Thursday, December 11, 2008

Tagging, a Tragic story.

Tagging, a Tragic Story.

Emotions are running high on this sad issue in Auckland, New Zealand. A fifty year old respectable business man Bruce William Emery, stabbed to death a fifteen year old Pihema Cameron, whom he found tagging his property. Supporters of Emery, who has been charged with murder, stand by him that it was time taggers were taught a lesson. A lesson, Cameron’s supporters say is too harsh. Cameron did not deserve to die just because he tagged. There was no justification for him to be killed, they argued.

This case has extra ingredients to make it a hot issue. Emery is a self employed white business man, loving husband and father, with a clean record. Cameron was a non-white school drop out, from a broken home. His mother left him for Australia and he was living with his tetraplegic father.

Tagging or graffiti whatever you want to call it is a direct disrespect for people's property, we have become too lenient on offenders and not enough is done to help victims of crimes. The New Zealand Government is to launch a new weapon in the war against graffiti - the Stop (Stop Tagging Our Place) strategy. The Minister of Police Annette King has however, stop short of banning the spray paint sales to under-18s.

If a tagger is caught, he should be made to not only remove his own tags, he should be made to remove all other tags in a designated area for say a six month period. He should be made to “protect” his patch and made to clean up when other taggers mess his patch. He would feel how his victims feel when they were vandalised. He would have to stop his mates from tagging his designated patch. Otherwise it will hurt his parents’ pocket as they will have to pay for all the chemicals used to clean the tagging, and paint over the whole wall,

The most effective way to stop tagging is to paint over it/clean it up. According to Charles Williams, a 28 year old established graffiti artist who represented the winning New Zealand team at the write For Gold bombing competition in Germany in 2006. Williams suggests the best way to combat the tagging is to paint over it as quickly as possible before the taggers have a chance to admire their handiwork in the morning. The taggers pride themselves and when a tagged wall is left, the more famous that tag will become.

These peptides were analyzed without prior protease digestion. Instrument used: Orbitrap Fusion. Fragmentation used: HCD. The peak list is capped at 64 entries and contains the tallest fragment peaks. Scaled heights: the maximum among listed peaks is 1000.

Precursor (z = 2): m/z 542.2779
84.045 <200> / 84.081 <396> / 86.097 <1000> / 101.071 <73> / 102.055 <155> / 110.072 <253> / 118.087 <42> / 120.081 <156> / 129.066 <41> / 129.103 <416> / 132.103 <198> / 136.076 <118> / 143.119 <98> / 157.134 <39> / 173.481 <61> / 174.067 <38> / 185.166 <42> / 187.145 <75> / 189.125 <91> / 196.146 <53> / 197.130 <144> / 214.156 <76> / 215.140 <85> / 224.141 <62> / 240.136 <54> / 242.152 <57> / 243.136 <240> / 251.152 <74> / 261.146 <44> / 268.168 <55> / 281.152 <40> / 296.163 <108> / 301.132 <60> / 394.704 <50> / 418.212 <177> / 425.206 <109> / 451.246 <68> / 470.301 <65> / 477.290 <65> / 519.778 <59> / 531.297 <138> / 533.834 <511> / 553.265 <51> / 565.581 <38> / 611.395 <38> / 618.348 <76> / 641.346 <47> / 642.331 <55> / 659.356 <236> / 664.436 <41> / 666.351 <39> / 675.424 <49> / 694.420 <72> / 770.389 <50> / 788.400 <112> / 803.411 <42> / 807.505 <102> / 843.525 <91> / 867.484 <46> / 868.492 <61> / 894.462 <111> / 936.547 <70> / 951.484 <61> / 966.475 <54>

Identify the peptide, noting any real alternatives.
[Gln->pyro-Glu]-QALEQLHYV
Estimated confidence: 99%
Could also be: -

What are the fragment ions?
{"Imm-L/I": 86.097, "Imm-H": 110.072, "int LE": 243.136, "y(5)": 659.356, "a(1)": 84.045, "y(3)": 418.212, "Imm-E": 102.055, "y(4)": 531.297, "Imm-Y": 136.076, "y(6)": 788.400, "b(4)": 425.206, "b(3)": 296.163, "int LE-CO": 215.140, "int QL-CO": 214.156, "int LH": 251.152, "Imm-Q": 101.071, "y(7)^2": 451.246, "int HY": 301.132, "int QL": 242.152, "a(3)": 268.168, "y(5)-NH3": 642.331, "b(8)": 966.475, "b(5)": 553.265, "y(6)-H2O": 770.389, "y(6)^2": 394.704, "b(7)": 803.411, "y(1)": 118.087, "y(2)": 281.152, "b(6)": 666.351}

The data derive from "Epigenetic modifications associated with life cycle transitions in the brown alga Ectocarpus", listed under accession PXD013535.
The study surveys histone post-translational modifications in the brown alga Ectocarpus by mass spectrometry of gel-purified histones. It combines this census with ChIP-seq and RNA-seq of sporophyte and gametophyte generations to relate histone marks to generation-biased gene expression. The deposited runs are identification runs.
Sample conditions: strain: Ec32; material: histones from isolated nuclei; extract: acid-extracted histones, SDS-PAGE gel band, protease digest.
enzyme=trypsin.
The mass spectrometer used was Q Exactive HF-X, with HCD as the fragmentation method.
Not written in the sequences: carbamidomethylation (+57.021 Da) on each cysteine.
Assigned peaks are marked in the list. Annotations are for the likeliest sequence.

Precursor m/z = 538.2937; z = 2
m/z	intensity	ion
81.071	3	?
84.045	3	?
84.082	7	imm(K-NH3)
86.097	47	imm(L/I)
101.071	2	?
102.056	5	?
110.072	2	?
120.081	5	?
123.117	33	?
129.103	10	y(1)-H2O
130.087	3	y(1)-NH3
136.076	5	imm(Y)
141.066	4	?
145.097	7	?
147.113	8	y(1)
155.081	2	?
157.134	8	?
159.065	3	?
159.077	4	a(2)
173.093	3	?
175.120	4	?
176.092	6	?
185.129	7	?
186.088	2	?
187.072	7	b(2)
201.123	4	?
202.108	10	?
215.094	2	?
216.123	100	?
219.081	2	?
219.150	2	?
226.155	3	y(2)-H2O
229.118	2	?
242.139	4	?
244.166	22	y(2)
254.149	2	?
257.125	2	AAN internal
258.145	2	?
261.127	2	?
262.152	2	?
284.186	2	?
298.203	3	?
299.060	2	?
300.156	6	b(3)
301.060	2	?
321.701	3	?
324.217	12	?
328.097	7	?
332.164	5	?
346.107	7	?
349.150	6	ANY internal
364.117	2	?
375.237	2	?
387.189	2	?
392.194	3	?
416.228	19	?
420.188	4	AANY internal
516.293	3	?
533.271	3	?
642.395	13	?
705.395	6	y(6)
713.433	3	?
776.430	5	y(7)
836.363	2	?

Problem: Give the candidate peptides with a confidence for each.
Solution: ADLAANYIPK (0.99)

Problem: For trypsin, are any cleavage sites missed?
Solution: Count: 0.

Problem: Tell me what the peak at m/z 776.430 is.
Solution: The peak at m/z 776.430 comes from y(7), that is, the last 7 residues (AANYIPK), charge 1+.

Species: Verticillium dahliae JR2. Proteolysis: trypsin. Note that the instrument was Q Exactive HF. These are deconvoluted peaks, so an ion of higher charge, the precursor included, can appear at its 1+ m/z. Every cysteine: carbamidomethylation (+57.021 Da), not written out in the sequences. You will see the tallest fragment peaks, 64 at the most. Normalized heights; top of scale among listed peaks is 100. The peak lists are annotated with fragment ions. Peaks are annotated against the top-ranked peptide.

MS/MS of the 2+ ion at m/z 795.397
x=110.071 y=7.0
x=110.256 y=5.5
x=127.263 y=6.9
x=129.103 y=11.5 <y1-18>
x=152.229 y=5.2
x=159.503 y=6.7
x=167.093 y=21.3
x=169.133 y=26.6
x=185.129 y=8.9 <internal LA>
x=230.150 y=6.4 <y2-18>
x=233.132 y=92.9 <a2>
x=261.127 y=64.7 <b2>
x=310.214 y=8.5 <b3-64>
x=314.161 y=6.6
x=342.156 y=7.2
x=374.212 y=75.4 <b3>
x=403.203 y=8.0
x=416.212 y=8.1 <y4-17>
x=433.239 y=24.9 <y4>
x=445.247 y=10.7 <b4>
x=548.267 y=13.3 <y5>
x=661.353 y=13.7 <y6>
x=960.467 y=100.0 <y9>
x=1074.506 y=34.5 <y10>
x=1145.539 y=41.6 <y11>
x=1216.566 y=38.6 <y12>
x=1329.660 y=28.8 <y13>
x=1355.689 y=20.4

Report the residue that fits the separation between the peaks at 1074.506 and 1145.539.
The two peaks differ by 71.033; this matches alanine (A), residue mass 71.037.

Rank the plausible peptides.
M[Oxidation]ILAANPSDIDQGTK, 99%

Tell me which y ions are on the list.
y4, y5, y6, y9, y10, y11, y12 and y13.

A young business man whose father’s commercial property was tagged so often became so sick and tired of taggers. He used his brains and invented a sensory equipment which will pour water down the wall and sound an alarm when it senses taggers at to the wall. It is an expensive installation, but the inventor promises a savings of thousands of dollars of having to clean up after the taggers.

Of course, there is the using the sledgehammer to smash a nut like the Singapore Government handles the issue. I wrote in my other article on the stupidity of tagging. An American teenager was caned and jailed for tagging. Offenders wear a CWO (Community Work Order) brightly-colored vests and clean up in full view of the public and the media. Public humiliation is a good answer to stopping this epidemic. But in our PC society, we won’t want such draconian actions.

In the court case in December, the jury took a whole day to deliberate. The judge ordered them to retire at 9 pm, and the next day, they delivered the verdict at the High Court.

Bruce Emery was declared guilty of the manslaughter , but not guilty of the 15-year-old's murder. In such a high profile case, there was bound to have differing reactions to the verdict and the judge called for restraint.

Justice Hugh Williams told the court some people would be pleased with the verdict and some would not.

Emery's lawyer, Chris Comeskey, expressed relief that his client had been cleared of murder, saying Emery was exhausted after the trial.

Today, two women are suffering great losses. One lost her son, who paid for his actions, with his life, the other lost her husband, who tried to protect his property, to jail. All these were due to a combination of some very unfortunate circumstances.

Tagging is bad, in my books. For a brief moment of "fun", people and property is harmed. In Singapore, such senseless action is not tolerated. An American teenager, Michael Fay was caught tagging and he was caned. It served a warning to other taggers. The then U.S. President Bill Clinton called the punishment prescribed by Singapore as extreme and mistaken, continuing to pressure the Singaporean government to grant Fay clemency from caning.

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